Every 10 years, I fill out the Census and the gifts roll right in

Found this little gem on the website for a Conservative magazine that Ronnie Reagan used to read, Human Events. Don’t be fooled by the title, the writer doesn’t just hate the ads . .

The Annoying Census Ad Campaign
by Fred Hadra
05/01/2010

The Census Bureau conducted a massive and unprecedented advertising campaign (paid for by taxpayers) surrounding the 2010 Census. Consider the language of the TV commercials that comprised the largest (and most annoying) part of the Census campaign . .

. . the androgynous voice of the chorus chimes in with, “We can’t move forward, until you mail it back.” This idea of “progress” which defined the 2008 election pervades this commercial: join the “movement” and be part of the “change.” No thanks, I’ll pass.


This hatred for the Census is a great example of just how randomly stupid and bizarre Conservatives can be. Is there anything less dangerous than the Census? It assaults the right wing once every 10 years. The comet Encke returns once every 3.3 years, and it is arguably the greater threat, even though it’s still more than 20 million miles away.

America’s Founders are able to offer some wisdom as to our present situation. The Federalist Papers, the authoritative interpretation of the Constitution as written by its very creators, addresses “The Total Number of the House of Representatives” in “Federalist 55.” The author, likely James Madison, makes this prescient remark: “Nothing can be more fallacious than to found our political principles on arithmetical principles.”

The Census, judged according to its own ad campaign, is doing just that: allowing the data gathered to determine where and how taxpayer dollars are apportioned for various government programs. There are no principles to be considered here, my dear Madison, only political priorities.


And I’m thinking “This guy is angry that the government apportions its moneys to the states, ultimately to the people in some manner, by the james-madisonCensus?” Yes, he’s pissed about that. How big an idiot can you be? How badly do you have to let free floating fear mess up your brain?

So much so that you’ll scan and misinterpret The Federalist Papers to make your arguments. My reading of that one, Madison’s number 55, is different (if I’m wrong here, feel free to correct me).

Madison talks about how the House of Representatives is set up. He argues that a relatively small number of people (now 435) can be effective agents for all of the American people. Instead of having a fixed ratio of Reps/people (say 1/1000) that would be ever growing, to the point of having a crowd in the House, a small and fixed number is wiser:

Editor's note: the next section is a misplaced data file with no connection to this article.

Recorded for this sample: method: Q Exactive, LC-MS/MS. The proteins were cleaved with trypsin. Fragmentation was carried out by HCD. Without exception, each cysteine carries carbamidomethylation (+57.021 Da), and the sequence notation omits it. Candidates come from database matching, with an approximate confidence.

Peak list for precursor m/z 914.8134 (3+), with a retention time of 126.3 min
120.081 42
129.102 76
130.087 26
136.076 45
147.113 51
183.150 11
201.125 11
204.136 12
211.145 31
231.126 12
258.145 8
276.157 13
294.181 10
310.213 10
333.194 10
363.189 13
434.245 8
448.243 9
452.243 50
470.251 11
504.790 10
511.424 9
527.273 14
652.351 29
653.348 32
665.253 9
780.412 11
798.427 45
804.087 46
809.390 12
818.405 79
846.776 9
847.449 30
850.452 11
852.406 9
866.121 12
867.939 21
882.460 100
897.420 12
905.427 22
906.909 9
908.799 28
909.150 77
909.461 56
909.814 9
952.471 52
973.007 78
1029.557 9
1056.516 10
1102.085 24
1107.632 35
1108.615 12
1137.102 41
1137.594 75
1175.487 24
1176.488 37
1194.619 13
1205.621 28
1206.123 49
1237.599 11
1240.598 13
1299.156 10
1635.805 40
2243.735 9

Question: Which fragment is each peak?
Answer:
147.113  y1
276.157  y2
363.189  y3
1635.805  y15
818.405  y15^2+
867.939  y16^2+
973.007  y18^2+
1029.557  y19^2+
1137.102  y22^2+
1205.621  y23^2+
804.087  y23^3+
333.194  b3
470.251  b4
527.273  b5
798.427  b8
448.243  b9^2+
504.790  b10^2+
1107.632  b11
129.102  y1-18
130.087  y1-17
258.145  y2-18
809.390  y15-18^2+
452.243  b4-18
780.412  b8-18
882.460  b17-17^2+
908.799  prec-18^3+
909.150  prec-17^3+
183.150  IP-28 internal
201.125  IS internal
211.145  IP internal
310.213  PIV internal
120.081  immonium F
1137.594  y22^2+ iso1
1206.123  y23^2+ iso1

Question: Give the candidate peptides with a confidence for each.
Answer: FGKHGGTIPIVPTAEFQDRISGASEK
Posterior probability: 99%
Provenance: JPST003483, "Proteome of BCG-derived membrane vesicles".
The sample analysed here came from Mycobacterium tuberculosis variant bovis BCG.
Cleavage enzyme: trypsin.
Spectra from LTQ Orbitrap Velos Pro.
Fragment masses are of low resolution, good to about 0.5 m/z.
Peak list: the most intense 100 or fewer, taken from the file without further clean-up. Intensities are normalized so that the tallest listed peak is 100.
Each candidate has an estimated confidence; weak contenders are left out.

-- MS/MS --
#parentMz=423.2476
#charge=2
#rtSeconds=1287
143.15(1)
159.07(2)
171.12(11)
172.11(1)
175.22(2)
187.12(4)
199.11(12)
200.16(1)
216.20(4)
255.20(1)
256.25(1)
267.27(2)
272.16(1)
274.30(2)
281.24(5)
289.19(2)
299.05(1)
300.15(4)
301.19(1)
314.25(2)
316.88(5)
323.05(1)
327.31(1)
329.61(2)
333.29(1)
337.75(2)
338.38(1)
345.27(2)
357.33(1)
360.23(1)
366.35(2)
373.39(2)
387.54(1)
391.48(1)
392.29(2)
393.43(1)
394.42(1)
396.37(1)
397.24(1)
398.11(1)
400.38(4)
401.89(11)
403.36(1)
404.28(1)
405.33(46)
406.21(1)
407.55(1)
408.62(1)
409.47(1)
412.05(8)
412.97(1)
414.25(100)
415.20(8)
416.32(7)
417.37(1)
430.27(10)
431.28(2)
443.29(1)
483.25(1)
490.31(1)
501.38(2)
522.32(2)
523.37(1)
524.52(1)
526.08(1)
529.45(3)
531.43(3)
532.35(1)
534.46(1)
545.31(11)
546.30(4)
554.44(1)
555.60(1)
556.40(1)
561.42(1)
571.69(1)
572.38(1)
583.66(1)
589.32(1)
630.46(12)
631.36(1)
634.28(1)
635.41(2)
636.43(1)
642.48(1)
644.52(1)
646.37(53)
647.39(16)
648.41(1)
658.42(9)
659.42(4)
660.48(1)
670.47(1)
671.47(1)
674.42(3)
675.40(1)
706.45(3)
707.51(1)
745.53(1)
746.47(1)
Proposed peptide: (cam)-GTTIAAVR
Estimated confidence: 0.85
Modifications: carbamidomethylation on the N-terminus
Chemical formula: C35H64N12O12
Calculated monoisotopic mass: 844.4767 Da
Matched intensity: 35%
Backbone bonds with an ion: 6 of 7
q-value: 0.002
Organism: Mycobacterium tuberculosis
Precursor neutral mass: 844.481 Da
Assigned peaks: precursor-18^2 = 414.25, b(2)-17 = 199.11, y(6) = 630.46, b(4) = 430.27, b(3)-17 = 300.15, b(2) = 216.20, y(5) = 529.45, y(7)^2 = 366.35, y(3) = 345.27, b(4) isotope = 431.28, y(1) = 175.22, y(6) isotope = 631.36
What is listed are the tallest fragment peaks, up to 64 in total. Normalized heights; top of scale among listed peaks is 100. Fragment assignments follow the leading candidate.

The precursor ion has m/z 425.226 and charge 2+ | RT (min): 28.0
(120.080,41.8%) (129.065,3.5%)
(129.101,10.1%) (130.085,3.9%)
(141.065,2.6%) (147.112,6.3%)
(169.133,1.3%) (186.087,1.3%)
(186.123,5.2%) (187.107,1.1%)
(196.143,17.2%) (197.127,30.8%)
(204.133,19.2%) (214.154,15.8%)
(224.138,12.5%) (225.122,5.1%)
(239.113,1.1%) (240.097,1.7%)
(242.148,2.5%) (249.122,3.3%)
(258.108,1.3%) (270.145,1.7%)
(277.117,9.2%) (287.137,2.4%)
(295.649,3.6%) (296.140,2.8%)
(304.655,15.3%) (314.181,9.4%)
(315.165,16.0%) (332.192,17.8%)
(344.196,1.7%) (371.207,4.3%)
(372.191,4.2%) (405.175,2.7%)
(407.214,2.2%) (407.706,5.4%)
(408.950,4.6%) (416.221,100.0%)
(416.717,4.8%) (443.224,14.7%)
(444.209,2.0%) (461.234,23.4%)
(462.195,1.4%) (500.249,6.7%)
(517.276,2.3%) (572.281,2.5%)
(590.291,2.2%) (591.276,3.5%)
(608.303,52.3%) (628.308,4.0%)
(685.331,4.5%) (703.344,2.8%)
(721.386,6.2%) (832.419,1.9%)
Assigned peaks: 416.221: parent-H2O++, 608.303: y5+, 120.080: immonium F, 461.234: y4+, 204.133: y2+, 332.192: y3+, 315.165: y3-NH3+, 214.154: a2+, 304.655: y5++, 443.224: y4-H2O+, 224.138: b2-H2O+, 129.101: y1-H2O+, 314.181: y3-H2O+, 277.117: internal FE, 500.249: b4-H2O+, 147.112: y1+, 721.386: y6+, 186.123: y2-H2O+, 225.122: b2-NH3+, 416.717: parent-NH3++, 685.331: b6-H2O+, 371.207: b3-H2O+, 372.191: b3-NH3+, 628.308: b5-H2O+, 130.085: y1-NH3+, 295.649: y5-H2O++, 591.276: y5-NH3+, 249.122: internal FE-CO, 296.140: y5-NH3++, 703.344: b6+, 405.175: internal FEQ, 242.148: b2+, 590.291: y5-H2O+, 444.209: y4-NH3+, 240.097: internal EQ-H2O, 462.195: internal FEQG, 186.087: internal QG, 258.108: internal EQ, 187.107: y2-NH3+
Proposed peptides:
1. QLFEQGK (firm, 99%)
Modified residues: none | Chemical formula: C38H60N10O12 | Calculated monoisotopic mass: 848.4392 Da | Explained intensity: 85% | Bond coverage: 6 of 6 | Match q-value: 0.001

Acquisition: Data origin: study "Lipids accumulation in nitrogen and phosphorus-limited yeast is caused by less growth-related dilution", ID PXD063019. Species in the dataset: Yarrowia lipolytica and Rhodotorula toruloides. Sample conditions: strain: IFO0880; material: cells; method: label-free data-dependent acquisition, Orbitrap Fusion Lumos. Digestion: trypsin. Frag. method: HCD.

. . the ratio between the representatives and the people ought not to be the same where the latter are very numerous as where they are very few. Were the representatives in Virginia to be regulated by the standard in Rhode Island, they would, at this time, amount to between four and five hundred; and twenty or thirty years hence, to a thousand. On the other hand, the ratio of Pennsylvania, if applied to the State of Delaware, would reduce the representative assembly of the latter to seven or eight members. Nothing can be more fallacious than to found our political calculations on arithmetical principles. Sixty or seventy men may be more properly trusted with a given degree of power than six or seven. But it does not follow that six or seven hundred would be proportionably a better depositary. And if we carry on the supposition to six or seven thousand, the whole reasoning ought to be reversed . . Had every Athenian citizen been a Socrates, every Athenian assembly would still have been a mob.

Madison is talking about how to set up the government so that it is most rational and effective, less given to weaknesses like mob rule. Hadra is pulling it out of context to attack the idea that the government, by participating in some part of Americans lives, through say Medicaid or education, is playing pork politics: “There are no principles to be considered here, my dear Madison, only political priorities.”

The Federalist Papers do not address how taxpayer money should be apportioned to localities in accordance with the results of the Census, and I think it’s safe to assume that this was not mere oversight. Our Founding Fathers would undoubtedly roll over in their sacred graves if they heard how the Census, a device intended to serve the needs of a people in a constitutional republic, is being promoted as “A tool. [To make] an impact” on the ways we as citizens view the legitimate role of government in our lives. And they would roll over again if they had to listen to that awful song. Thank goodness the next Census is a decade away.


So Hadra believes that the bleeding hearts are destroying “the legitimate role of government.” We’re using the Census to sucker the citizens with a massive coast-to-coast program of crony politics. And this is how we’ve been doing it:

“According to a report by the U.S. Census Monitoring Board, eight major programs accounted for $145 billion in federal spending (FY 2001), representing 87 percent of the funding allocated using census data:

1. Medicaid
2. Foster Care
3. Rehabilitation Services Basic Support
4. Child Care and Development Block Grant
5. Social Services Block Grant
6. Substance Abuse Prevention and Treatment Block Grant
7. Adoption Assistance
8. Vocational Education Basic Grants

. . . ”


Boy, is that ever some sweet swag, eh? Right-wingers are stupid jerks.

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